Guns, Germs, and Steel

Posted by Brian Sun, 16 May 2010 03:29:44 GMT

Guns, Germs, and Steel: The Fates of Human Societies
By Jared Diamond

5/5

I first heard about this book in spring 2005 when I took an American military history class in college and the professor showed the documentary based off of this book in class. It didn’t have much to do with the rest of the course, but he felt that Jared Diamond’s work was important enough to show anyways. The book lingered on my To Read list ever since, but I finally got to it. It was well worth it.

In Guns, Germs, and Steel Jared Diamond sets out to explain why one culture dominates another without resorting to the usual racist arguments. The Wikipedia page goes into sufficient detail so I won’t dwell on the specifics. What I do want to discuss is the skills that Diamond possesses that allowed him to write such a wide ranging book and what can be extrapolated from that.

Most of the last century saw a dramatic increase in scientific specialization. The sheer amount of information coming in as scientific advancement progressed at an ever increasing rate simply requires it. For the most part, if you want to carve yourself a name among a scientific community you need to specialize. A biochemist specializing in a single bacteria is common in that field. This has come at the expense of being able to synthesize information across many different fields though. A towering figure the likes of Newton is impossible today. In Newton’s time it was possible for him to keep abreast of most scientific discoveries of the day, regardless of what field we would today categorize them in. The need for these figures has not diminished though. They are needed more than ever and that to me is what makes Diamond so special. During his career he has been active in Physiology, Biophysics, Ornithology, Environmentalism, Ecology, Geology, Evolutionary Biology, and Anthropology. For a researcher today to move across so many fields is incredible and it is this diversity that gives him the unique lens to write such a comprehensive book in such a convincing fashion.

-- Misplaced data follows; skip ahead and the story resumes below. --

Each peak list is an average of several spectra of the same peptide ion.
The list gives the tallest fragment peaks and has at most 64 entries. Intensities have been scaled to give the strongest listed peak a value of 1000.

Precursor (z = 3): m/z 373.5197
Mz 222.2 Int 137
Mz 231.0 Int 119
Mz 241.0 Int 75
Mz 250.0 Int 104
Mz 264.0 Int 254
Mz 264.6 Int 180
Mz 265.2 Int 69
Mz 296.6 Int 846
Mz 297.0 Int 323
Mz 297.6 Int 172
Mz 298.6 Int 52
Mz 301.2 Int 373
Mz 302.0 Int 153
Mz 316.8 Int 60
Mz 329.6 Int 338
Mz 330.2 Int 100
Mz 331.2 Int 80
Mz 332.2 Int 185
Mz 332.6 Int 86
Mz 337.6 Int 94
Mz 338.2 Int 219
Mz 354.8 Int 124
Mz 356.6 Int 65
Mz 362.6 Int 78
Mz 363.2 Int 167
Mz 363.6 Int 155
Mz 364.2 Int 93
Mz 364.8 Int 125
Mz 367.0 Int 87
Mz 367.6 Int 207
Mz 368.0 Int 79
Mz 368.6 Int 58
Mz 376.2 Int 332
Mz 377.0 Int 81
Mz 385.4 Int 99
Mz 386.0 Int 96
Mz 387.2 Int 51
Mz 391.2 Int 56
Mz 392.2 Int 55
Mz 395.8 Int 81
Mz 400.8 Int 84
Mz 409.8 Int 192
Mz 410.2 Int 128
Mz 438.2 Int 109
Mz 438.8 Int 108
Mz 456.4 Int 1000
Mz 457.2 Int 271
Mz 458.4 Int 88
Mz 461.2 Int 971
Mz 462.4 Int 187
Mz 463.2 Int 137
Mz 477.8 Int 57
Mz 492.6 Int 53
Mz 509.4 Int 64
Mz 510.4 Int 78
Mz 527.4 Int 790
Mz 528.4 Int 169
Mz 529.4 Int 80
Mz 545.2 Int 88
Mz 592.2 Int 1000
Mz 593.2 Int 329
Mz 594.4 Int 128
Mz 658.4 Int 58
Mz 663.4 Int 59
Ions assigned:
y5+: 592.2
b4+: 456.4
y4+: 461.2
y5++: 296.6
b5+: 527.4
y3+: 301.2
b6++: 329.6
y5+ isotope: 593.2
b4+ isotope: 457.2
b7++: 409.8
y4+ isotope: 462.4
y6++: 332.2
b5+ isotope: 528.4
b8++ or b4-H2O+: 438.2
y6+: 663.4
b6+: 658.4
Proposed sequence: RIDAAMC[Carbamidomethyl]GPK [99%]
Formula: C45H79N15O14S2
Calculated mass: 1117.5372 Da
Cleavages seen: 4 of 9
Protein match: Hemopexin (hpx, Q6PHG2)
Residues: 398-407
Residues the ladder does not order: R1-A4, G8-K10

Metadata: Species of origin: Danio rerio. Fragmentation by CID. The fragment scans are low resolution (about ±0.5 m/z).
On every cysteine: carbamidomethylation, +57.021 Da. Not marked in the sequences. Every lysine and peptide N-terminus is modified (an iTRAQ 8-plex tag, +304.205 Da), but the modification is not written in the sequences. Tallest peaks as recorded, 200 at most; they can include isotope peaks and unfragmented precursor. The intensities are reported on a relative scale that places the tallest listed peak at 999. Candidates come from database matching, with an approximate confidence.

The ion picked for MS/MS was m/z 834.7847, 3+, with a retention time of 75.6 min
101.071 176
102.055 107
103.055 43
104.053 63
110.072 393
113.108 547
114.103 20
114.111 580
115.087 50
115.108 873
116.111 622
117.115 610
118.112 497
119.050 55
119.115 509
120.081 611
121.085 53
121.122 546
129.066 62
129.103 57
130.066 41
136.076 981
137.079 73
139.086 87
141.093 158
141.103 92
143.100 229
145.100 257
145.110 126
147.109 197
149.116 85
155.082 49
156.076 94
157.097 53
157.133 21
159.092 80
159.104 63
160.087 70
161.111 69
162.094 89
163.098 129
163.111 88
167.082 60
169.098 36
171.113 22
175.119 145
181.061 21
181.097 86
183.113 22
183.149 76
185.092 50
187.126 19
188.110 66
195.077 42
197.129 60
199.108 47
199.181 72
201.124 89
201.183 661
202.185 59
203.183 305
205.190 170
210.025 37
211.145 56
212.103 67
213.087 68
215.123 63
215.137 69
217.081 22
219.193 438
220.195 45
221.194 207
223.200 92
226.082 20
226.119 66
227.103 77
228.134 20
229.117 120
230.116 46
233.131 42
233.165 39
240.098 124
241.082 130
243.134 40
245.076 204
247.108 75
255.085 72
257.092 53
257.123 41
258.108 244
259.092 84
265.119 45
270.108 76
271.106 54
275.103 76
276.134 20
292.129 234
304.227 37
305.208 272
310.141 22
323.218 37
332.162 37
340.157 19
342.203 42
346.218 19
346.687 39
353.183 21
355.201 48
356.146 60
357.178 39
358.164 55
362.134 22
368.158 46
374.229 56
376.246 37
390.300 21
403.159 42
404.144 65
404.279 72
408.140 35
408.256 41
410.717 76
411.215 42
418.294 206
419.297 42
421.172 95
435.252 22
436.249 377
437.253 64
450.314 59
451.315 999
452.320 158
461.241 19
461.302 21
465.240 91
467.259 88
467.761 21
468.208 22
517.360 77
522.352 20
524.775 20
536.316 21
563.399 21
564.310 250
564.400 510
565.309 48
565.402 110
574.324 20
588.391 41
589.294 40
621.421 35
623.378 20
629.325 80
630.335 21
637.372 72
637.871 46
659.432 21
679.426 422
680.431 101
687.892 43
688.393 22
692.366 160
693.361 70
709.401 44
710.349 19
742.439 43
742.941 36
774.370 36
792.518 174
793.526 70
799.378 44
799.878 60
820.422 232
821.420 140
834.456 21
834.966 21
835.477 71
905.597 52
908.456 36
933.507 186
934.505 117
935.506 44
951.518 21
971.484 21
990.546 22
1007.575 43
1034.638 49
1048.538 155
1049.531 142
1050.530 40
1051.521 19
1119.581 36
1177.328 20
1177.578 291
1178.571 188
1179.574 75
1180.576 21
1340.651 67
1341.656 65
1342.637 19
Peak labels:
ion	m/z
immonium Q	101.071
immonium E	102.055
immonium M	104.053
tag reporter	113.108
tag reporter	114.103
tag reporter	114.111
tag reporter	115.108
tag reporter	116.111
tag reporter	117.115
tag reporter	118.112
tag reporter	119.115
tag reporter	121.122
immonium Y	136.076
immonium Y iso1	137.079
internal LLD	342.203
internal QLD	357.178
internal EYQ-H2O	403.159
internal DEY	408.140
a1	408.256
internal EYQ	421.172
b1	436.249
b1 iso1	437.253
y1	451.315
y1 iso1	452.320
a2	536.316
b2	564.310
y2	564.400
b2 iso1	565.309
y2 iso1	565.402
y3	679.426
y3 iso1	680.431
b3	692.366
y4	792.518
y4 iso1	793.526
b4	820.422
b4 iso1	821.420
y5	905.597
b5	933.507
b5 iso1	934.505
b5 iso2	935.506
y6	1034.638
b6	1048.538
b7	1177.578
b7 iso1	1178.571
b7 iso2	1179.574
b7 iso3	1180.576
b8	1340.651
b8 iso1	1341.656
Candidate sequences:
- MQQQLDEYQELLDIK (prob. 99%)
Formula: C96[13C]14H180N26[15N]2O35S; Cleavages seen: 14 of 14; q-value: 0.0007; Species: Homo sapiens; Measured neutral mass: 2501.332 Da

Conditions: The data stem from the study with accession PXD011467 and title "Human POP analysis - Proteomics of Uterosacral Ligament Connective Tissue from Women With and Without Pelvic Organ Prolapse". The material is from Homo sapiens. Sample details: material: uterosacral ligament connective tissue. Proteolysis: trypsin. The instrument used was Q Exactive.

A couple of other thoughts. I have heard some rumblings about the length of the book by those who feel it was a magazine article extended to 400 pages. While he can be repetitive, with a subject this large I would prefer the author to be repetitive and thorough, looking at the problem from many different angles, instead of glossing over too much. I felt that Diamond walked the line very well with regards to length. It would have been easy to have such a large topic grow to 1000 pages. In doing so he avoided many of the problems found in The Greatest Benefit to Mankind, which devolves into an overwhelming catalog of facts.

Finally, it was hard for me to read this without thinking of Isaac Asimov’s *Foundation” series, specifically his concept of psychohistory, which he used to predict the collective actions of very large groups of people. Diamond does not go nearly that far, but reading anything about large sweeps of history that attempts to give an explanatory model makes me think of Asimov. And anything that makes me think of Asimov is a must read.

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